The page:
Otago Boy's High School (Central Block)

18 Arthur Street, Dunedin

  • Otago Boy's High School (Central Block) June 2005. Image courtesy of commons.wikimedia.org.
    Copyright: James Dignan Wikimedia Commons. Taken By: James Dignan.
  • Otago Boy's High School (Central Block). Image courtesy of commons.wikimedia.org .
    Copyright: Benchill - Wikimedia Commons. Taken By: Benchill - Wikimedia Commons. Date: 25/10/2009.
  • Otago Boy's High School (Central Block) Memorial Arch. Image courtesy of commons.wikimedia.org.
    Copyright: Benchill - Wikimedia Commons. Taken By: Benchill - Wikimedia Commons. Date: 25/10/2009.

List Entry Information

List Entry Status Listed List Entry Type Historic Place Category 1 Public Access Private/No Public Access
List Number 375 Date Entered 28th June 1984

Locationopen/close

City/District Council

Dunedin City

Region

Otago Region

Legal description

Secs 1,3 Pt 4 & Pt Sec 86 Blk 19 Town of Dunedin

Summaryopen/close

This historic place was registered under the Historic Places Act 1980. The following text is the original citation considered by the NZHPT Board at the time of registration.

Work began on this building in July 1882 and it was completed by 1885. It replaced an earlier cottage built close to its present site in 1863-64.

Otago Boys' High School is a famous Dunedin Landmark, situated on a hill above the city with the Town Belt as a backdrop. This handsome, neo-Gothic structure consists of a central block with projecting gabled wings and ornamental turrets, and is one of the best examples of late Victorian architecture to be found in Dunedin's rich heritage. It was designed by R.A. Lawson, one of Dunedin's foremost architects who was also responsible for what is probably New Zealand's finest neo-Gothic church, the First Church of Dunedin.

The school was built of three types of stone, dark Leith basalt, lighter Port Chalmers breccia and cream Oamaru limestone. This combination of contrasting materials adds a lively, picturesque appearance to the exterior, typical of much High Victorian architecture.

The building, constructed by W.A. Carlton, incorporates many examples of fine Victorian craftsmanship. Each of the towers have four elegant corner turrets with pierced parapets on the East Tower and battlements on the West. The overall effect of the front fa├žade is reminiscent of a castle. Within the walls of the building is a new theatre, which replaced as Assembly Hall and four classrooms. The earthquake risk which necessitated the removal of these rooms has in turn provided an opportunity to give a safe, functional use to an old building.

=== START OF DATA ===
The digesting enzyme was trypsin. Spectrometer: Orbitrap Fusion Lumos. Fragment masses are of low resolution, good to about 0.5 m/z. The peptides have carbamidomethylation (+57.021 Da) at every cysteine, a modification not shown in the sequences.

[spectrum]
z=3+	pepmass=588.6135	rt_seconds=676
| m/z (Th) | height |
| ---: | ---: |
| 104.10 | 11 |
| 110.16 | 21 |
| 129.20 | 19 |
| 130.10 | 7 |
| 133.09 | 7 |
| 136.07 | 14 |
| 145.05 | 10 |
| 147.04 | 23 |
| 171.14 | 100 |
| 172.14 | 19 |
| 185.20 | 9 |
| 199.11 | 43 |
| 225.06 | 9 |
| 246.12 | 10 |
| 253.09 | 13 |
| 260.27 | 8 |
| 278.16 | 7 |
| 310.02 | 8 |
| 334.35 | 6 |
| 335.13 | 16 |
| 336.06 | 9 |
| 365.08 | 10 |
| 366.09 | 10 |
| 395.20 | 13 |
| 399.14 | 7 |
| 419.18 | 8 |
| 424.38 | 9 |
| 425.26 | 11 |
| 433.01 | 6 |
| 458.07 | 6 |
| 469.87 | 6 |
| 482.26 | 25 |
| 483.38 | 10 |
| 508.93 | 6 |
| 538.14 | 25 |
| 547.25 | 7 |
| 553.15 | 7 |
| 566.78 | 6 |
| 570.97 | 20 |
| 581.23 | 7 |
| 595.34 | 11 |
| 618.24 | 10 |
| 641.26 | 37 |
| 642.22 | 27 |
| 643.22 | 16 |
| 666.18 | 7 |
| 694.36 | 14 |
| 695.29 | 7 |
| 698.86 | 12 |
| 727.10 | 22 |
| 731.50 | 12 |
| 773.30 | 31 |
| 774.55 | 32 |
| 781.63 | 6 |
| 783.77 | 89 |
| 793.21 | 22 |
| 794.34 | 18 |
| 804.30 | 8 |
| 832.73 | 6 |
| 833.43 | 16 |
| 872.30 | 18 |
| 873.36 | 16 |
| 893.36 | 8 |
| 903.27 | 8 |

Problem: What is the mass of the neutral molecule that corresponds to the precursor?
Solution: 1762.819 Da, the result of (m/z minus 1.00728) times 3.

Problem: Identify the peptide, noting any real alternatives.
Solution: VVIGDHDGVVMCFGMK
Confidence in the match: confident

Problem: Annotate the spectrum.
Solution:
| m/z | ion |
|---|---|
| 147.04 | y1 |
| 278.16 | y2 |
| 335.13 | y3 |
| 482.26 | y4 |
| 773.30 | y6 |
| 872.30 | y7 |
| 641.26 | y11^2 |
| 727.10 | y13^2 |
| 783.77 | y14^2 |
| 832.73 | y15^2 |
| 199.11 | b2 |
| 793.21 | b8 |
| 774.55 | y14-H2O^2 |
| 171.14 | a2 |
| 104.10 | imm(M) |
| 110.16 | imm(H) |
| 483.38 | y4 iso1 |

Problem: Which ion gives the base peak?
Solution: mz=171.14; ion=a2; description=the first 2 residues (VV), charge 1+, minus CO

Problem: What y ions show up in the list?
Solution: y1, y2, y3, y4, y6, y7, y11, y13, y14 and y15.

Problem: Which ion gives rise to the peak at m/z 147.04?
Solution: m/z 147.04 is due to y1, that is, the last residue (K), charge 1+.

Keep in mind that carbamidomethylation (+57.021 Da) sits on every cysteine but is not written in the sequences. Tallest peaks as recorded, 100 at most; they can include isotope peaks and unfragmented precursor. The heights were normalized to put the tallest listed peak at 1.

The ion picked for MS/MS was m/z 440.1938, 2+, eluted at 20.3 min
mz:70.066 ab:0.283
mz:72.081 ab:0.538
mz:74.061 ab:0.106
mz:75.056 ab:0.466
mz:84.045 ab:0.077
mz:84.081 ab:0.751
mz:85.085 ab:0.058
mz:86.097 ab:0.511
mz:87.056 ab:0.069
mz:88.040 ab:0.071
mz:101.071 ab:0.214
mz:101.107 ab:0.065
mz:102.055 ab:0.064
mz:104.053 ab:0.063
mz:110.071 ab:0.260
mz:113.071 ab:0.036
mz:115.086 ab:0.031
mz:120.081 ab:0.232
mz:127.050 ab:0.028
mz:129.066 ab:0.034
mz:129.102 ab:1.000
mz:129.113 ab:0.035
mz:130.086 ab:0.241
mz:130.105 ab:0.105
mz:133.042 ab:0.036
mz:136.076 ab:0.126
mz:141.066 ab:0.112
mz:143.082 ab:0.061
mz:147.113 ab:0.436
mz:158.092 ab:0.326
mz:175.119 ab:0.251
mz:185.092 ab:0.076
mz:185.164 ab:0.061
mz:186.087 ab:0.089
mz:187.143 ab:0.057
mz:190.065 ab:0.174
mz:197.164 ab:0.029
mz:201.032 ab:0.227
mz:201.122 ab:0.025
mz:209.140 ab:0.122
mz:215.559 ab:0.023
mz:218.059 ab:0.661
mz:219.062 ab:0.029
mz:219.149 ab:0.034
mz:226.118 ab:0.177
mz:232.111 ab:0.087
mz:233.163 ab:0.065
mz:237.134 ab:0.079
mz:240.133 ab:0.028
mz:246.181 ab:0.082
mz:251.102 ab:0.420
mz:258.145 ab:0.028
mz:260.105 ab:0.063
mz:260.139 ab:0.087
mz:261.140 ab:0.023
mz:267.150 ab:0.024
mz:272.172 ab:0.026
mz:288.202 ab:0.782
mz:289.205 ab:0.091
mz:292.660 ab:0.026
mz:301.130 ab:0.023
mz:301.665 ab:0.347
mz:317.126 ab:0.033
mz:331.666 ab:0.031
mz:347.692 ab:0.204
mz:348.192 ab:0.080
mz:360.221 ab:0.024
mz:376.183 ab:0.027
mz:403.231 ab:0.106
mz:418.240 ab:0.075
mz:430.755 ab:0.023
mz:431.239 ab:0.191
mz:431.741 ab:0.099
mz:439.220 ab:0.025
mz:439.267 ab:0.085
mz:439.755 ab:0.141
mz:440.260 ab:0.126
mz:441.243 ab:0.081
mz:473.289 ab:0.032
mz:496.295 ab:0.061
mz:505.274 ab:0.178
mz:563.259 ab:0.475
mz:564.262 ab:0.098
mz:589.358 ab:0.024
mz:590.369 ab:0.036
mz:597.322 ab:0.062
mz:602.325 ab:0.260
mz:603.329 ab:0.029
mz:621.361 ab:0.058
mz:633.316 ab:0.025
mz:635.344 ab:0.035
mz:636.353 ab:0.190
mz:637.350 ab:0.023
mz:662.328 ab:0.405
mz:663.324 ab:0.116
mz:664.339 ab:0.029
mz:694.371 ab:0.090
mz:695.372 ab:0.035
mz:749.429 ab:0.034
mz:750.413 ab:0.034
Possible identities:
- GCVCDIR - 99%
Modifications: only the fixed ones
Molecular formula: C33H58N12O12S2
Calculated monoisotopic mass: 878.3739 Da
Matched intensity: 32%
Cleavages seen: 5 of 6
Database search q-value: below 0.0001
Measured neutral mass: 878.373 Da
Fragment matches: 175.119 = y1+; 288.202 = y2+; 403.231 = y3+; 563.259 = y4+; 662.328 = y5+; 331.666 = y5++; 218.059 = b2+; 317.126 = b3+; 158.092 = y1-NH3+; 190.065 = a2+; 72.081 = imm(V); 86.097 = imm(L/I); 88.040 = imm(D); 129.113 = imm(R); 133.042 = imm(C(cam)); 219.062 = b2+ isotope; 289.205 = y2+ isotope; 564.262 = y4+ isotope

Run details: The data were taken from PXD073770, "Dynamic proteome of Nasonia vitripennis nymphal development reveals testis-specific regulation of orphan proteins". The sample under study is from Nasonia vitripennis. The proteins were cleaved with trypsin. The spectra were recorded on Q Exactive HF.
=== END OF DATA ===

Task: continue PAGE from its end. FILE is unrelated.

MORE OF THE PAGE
Otago Boys' High School is an imposing and impressive legacy of Dunedin's prosperous past and one of the best examples of Dunedin's many fine public and educational buildings.

Linksopen/close

Construction Professionalsopen/close

Lawson, Robert Arthur

Born in Scotland, Lawson (1833-1902) began his professional career in Perth. At the age of 25 he moved to Melbourne and was engaged in goldmining and journalism before resuming architectural practice. In 1862 Lawson sailed for Dunedin, where his sketch plans had won the competition for the design of First Church. This was built 1867-73. Lawson went on to become one of the most important architects in New Zealand. First Church is regarded as his masterpiece and one of the finest nineteenth century churches in New Zealand.

He was also responsible for the design of the Trinity Church (now Fortune Theatre), Dunedin (1869-70), the East Taieri Presbyterian Church (1870), and Knox Church, Dunedin (1874). He designed Park's School (1864) and the ANZ Bank (originally Union Bank, 1874). In Oamaru he designed the Bank of Otago (later National Bank building, 1870) and the adjoining Bank of New South Wales (now Forrester Gallery, 1881).

See also: Ledgerwood, Norman, 2013. 'R.A. Lawson: Victorian Architect of Dunedin'. Historic Cemeteries Conservation NZ.

Additional informationopen/close

Construction Dates

Original Construction
1884 -

Other Information

NZIA National Award Winners 1985

Please note that entry on the New Zealand Heritage List/Rarangi Korero identifies only the heritage values of the property concerned, and should not be construed as advice on the state of the property, or as a comment of its soundness or safety, including in regard to earthquake risk, safety in the event of fire, or insanitary conditions.